WOL 123 Immigration Law


Facts: John Hinckley attempted assassination of President Ronald Reagan. Thomas Delahanty suffered serious injuries.

John Hinckley used the “Saturday Night Special”, a manufactured by R. G. Industries (a subsidiary of Roehm) in his assassination attempt.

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Procedural History. The appellants sued John Hinkley R.G.

Industries, Roehm (the gun manufacturer), Roehm (the manufacturer’s foreign parent) and Roehm individual officers for injuries that Thomas Delahanty sustained during Hinkley’s assassination attempt on President Ronald Reagan.

Issues: Issue 1. Whether distributors and manufacturers of Saturday Night Specials are liable in the District of Columbia for injuries resulting from their criminal usage.

Issue 2: Does the District of Columbia’s tort law provide an avenue for gun distributors to sue gun manufacturers and distributors in respect of injuries arising out of guns’ criminal activities?

Holdings: Issue 1 No.

Saturday Night Specials distributors and manufacturers are not responsible for injuries resulting from criminal use of these guns.

Issue 2 No.

No. 2: The District of Columbia has no established tort law that provides a basis for bringing an action against gun distributors and gun manufacturers for injuries resulting from firearms’ criminal usage.

Reasoning: To support their position, the appellants presented three theories:

Issue 1:

Selling defective products is subject to strict liability

This theory of liability was rejected because appellants didn’t provide any evidence Hinkley had purchased a defective weapon and used it in the assassination attempt.

The appellants claimed that manufacturers had a duty of warning about the dangers from criminal misuse of guns.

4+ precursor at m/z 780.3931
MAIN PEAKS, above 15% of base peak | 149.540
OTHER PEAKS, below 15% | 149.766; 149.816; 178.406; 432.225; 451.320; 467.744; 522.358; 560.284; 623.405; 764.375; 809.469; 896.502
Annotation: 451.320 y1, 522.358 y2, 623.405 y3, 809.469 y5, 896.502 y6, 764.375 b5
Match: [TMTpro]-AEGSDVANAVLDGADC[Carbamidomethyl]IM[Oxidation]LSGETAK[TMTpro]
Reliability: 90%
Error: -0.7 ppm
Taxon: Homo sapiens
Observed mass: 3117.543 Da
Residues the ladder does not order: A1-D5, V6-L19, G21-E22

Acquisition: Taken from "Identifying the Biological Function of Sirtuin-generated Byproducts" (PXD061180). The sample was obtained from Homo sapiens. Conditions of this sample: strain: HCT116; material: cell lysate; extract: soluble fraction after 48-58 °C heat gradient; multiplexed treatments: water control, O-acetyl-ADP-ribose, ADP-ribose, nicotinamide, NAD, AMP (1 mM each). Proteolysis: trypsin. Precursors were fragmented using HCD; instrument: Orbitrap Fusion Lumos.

The court rejected this argument, noting that the dangerous nature guns have made it obvious that manufacturers are not obligated to warn.

Strict Liability for Abnormally Dangerous Activity

Appellants argued the manufacturer should be held accountable because Saturday Night Special was “inherently and abnormally hazardous with no social value.”

In the District of Columbia, gun manufacturers have never been subjected to the “abnormally risky activity” doctrine.

The Court rejected the application of this doctrine because selling weapons was not an abnormally risky activity “in itself”.

Industries, 304 MD.

Issue 2: Although there is no tort liability for injury resulting in criminal acts by third parties, it is possible to make exceptions when there is a special relationship between the parties.

This includes landlord / tenant and hospital / patient relationships.

The court did not grant this status to gun buyers and gun sellers, because the appellants didn’t argue for any special relationship or suggest any way gun manufacturers could prevent gun purchasers using their guns for criminal activities.

The U.S. Court of Appeals in the District of Columbia answered the court’s certified question.

Gun manufacturers cannot be held responsible for third-party injuries caused by buyers of guns under traditional tort theories like negligence or strict liability.

Comment: This case shows how appellate courts might certify issues for other courts (either lower, or in different jurisdictions), to obtain opinions.

In this case, U.S.

Circuit Court of Appeals for the District of Columbia (federal court appellate court) certified the case to a Washington D.C. Court as it involved a question of law local and not federal.


Case Citation: Stewart, v. Dutra Construction Company

Parties: Willard Stewart Plaintiff Dutra Construction Company, Defendant